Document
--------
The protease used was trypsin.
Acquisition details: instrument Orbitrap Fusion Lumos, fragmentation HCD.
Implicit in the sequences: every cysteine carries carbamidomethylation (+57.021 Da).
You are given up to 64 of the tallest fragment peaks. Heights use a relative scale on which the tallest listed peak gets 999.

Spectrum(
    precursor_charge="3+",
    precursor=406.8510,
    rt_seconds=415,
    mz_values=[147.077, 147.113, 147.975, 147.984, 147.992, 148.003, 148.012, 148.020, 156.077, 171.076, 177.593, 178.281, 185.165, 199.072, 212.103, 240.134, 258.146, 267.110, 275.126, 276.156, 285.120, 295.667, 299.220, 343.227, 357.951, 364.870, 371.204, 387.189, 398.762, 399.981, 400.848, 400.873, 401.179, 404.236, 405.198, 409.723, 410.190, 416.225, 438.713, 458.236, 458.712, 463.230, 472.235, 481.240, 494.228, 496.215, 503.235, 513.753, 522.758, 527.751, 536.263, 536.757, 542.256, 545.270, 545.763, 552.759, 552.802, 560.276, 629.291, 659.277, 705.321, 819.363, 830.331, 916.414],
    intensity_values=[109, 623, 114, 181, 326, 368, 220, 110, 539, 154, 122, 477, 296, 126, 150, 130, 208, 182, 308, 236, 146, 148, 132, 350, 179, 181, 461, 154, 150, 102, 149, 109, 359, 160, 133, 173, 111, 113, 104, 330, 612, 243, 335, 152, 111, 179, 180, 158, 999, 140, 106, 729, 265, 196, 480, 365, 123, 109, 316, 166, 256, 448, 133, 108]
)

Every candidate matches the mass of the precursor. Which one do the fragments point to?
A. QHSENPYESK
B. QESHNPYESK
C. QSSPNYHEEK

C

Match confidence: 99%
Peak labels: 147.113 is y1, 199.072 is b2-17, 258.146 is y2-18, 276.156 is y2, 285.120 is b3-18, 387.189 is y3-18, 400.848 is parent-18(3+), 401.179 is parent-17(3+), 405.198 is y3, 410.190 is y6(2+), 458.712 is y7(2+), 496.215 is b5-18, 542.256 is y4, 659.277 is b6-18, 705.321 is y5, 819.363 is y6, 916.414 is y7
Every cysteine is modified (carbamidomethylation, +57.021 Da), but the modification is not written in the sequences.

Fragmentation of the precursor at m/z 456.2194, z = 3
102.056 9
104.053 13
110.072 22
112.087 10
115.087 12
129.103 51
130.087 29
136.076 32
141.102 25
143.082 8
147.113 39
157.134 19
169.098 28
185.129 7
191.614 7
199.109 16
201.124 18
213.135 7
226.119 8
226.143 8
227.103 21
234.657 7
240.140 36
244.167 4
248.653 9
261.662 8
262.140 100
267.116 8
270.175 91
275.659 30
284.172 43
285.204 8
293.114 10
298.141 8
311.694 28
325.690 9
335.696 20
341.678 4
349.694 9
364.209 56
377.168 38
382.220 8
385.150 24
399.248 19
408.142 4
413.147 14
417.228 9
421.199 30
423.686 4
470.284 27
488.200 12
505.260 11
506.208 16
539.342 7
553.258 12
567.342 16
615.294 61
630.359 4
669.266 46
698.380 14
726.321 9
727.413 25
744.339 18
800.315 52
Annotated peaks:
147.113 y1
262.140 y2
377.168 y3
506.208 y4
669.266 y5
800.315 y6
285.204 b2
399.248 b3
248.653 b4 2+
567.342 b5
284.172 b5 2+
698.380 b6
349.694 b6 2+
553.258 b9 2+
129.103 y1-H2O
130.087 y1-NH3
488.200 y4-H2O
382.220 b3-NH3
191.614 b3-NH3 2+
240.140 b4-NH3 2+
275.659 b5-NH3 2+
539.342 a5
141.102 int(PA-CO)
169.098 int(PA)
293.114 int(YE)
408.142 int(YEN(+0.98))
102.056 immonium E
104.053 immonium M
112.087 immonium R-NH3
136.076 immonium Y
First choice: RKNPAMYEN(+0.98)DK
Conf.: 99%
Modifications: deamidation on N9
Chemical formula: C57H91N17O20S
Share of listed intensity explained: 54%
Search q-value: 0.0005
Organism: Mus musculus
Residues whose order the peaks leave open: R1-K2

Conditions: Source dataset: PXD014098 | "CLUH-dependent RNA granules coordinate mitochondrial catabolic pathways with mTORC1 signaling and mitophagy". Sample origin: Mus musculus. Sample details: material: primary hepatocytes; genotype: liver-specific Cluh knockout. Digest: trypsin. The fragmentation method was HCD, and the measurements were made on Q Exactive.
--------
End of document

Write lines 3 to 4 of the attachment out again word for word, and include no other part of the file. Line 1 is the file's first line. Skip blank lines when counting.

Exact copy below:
Implicit in the sequences: every cysteine carries carbamidomethylation (+57.021 Da).
You are given up to 64 of the tallest fragment peaks. Heights use a relative scale on which the tallest listed peak gets 999.